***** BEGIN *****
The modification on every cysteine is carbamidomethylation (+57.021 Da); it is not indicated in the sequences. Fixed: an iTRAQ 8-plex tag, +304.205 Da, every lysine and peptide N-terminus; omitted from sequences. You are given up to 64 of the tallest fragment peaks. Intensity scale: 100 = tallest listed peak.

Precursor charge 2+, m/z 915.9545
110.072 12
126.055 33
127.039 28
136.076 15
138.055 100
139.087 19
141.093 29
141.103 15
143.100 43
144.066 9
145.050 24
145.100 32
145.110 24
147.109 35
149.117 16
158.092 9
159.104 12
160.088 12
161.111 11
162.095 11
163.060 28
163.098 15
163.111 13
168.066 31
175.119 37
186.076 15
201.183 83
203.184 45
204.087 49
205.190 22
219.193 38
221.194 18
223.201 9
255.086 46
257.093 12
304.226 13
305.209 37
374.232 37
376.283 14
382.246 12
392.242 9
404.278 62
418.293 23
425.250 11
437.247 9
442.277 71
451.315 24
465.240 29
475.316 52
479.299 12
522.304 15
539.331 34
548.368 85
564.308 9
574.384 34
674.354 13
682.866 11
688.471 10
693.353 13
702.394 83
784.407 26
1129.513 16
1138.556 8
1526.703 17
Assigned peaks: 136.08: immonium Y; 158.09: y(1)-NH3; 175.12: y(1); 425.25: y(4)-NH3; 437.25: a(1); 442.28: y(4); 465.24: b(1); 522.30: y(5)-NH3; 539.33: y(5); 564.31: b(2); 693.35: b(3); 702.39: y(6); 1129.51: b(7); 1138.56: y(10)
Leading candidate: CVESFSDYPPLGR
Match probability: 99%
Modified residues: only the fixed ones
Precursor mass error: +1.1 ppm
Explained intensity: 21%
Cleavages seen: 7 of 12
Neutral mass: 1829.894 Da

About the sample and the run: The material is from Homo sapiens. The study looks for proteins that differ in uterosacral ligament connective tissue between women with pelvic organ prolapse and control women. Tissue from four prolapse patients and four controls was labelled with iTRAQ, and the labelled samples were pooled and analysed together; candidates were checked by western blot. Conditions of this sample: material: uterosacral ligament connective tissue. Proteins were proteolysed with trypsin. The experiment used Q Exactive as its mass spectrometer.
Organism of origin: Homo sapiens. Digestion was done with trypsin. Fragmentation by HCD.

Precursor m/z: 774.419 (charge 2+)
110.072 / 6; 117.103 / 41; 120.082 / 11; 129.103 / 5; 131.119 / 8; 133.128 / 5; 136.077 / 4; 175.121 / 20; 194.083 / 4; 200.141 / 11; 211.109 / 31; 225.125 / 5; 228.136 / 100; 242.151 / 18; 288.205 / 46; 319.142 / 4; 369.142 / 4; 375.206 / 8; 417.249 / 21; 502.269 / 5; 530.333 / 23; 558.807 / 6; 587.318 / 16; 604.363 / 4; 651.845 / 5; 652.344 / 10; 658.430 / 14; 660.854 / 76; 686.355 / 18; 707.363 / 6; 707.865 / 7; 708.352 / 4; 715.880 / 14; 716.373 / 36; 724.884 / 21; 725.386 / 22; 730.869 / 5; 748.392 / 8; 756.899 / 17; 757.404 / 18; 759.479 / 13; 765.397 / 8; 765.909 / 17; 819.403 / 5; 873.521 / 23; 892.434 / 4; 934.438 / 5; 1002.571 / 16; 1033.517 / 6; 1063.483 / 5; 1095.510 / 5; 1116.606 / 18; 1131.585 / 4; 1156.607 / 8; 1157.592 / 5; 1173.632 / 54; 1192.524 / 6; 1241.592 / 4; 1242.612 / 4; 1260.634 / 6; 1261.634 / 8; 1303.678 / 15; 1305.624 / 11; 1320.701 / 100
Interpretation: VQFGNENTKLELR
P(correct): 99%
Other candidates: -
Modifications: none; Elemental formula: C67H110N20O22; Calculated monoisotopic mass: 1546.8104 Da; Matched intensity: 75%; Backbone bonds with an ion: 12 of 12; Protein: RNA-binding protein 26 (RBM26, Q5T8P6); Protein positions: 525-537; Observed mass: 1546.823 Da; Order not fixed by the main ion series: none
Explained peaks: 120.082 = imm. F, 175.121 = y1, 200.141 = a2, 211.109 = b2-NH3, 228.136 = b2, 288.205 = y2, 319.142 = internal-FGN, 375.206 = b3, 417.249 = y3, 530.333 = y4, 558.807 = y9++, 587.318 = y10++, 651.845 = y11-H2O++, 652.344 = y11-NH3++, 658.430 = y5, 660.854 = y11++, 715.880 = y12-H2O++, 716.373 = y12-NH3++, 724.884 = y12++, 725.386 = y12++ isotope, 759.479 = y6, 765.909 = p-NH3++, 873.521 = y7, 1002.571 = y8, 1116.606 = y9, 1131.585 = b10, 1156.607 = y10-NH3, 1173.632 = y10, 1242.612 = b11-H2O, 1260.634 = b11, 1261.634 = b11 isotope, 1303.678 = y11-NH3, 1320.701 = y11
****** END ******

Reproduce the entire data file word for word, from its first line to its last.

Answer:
The modification on every cysteine is carbamidomethylation (+57.021 Da); it is not indicated in the sequences. Fixed: an iTRAQ 8-plex tag, +304.205 Da, every lysine and peptide N-terminus; omitted from sequences. You are given up to 64 of the tallest fragment peaks. Intensity scale: 100 = tallest listed peak.

Precursor charge 2+, m/z 915.9545
110.072 12
126.055 33
127.039 28
136.076 15
138.055 100
139.087 19
141.093 29
141.103 15
143.100 43
144.066 9
145.050 24
145.100 32
145.110 24
147.109 35
149.117 16
158.092 9
159.104 12
160.088 12
161.111 11
162.095 11
163.060 28
163.098 15
163.111 13
168.066 31
175.119 37
186.076 15
201.183 83
203.184 45
204.087 49
205.190 22
219.193 38
221.194 18
223.201 9
255.086 46
257.093 12
304.226 13
305.209 37
374.232 37
376.283 14
382.246 12
392.242 9
404.278 62
418.293 23
425.250 11
437.247 9
442.277 71
451.315 24
465.240 29
475.316 52
479.299 12
522.304 15
539.331 34
548.368 85
564.308 9
574.384 34
674.354 13
682.866 11
688.471 10
693.353 13
702.394 83
784.407 26
1129.513 16
1138.556 8
1526.703 17
Assigned peaks: 136.08: immonium Y; 158.09: y(1)-NH3; 175.12: y(1); 425.25: y(4)-NH3; 437.25: a(1); 442.28: y(4); 465.24: b(1); 522.30: y(5)-NH3; 539.33: y(5); 564.31: b(2); 693.35: b(3); 702.39: y(6); 1129.51: b(7); 1138.56: y(10)
Leading candidate: CVESFSDYPPLGR
Match probability: 99%
Modified residues: only the fixed ones
Precursor mass error: +1.1 ppm
Explained intensity: 21%
Cleavages seen: 7 of 12
Neutral mass: 1829.894 Da

About the sample and the run: The material is from Homo sapiens. The study looks for proteins that differ in uterosacral ligament connective tissue between women with pelvic organ prolapse and control women. Tissue from four prolapse patients and four controls was labelled with iTRAQ, and the labelled samples were pooled and analysed together; candidates were checked by western blot. Conditions of this sample: material: uterosacral ligament connective tissue. Proteins were proteolysed with trypsin. The experiment used Q Exactive as its mass spectrometer.
Organism of origin: Homo sapiens. Digestion was done with trypsin. Fragmentation by HCD.

Precursor m/z: 774.419 (charge 2+)
110.072 / 6; 117.103 / 41; 120.082 / 11; 129.103 / 5; 131.119 / 8; 133.128 / 5; 136.077 / 4; 175.121 / 20; 194.083 / 4; 200.141 / 11; 211.109 / 31; 225.125 / 5; 228.136 / 100; 242.151 / 18; 288.205 / 46; 319.142 / 4; 369.142 / 4; 375.206 / 8; 417.249 / 21; 502.269 / 5; 530.333 / 23; 558.807 / 6; 587.318 / 16; 604.363 / 4; 651.845 / 5; 652.344 / 10; 658.430 / 14; 660.854 / 76; 686.355 / 18; 707.363 / 6; 707.865 / 7; 708.352 / 4; 715.880 / 14; 716.373 / 36; 724.884 / 21; 725.386 / 22; 730.869 / 5; 748.392 / 8; 756.899 / 17; 757.404 / 18; 759.479 / 13; 765.397 / 8; 765.909 / 17; 819.403 / 5; 873.521 / 23; 892.434 / 4; 934.438 / 5; 1002.571 / 16; 1033.517 / 6; 1063.483 / 5; 1095.510 / 5; 1116.606 / 18; 1131.585 / 4; 1156.607 / 8; 1157.592 / 5; 1173.632 / 54; 1192.524 / 6; 1241.592 / 4; 1242.612 / 4; 1260.634 / 6; 1261.634 / 8; 1303.678 / 15; 1305.624 / 11; 1320.701 / 100
Interpretation: VQFGNENTKLELR
P(correct): 99%
Other candidates: -
Modifications: none; Elemental formula: C67H110N20O22; Calculated monoisotopic mass: 1546.8104 Da; Matched intensity: 75%; Backbone bonds with an ion: 12 of 12; Protein: RNA-binding protein 26 (RBM26, Q5T8P6); Protein positions: 525-537; Observed mass: 1546.823 Da; Order not fixed by the main ion series: none
Explained peaks: 120.082 = imm. F, 175.121 = y1, 200.141 = a2, 211.109 = b2-NH3, 228.136 = b2, 288.205 = y2, 319.142 = internal-FGN, 375.206 = b3, 417.249 = y3, 530.333 = y4, 558.807 = y9++, 587.318 = y10++, 651.845 = y11-H2O++, 652.344 = y11-NH3++, 658.430 = y5, 660.854 = y11++, 715.880 = y12-H2O++, 716.373 = y12-NH3++, 724.884 = y12++, 725.386 = y12++ isotope, 759.479 = y6, 765.909 = p-NH3++, 873.521 = y7, 1002.571 = y8, 1116.606 = y9, 1131.585 = b10, 1156.607 = y10-NH3, 1173.632 = y10, 1242.612 = b11-H2O, 1260.634 = b11, 1261.634 = b11 isotope, 1303.678 = y11-NH3, 1320.701 = y11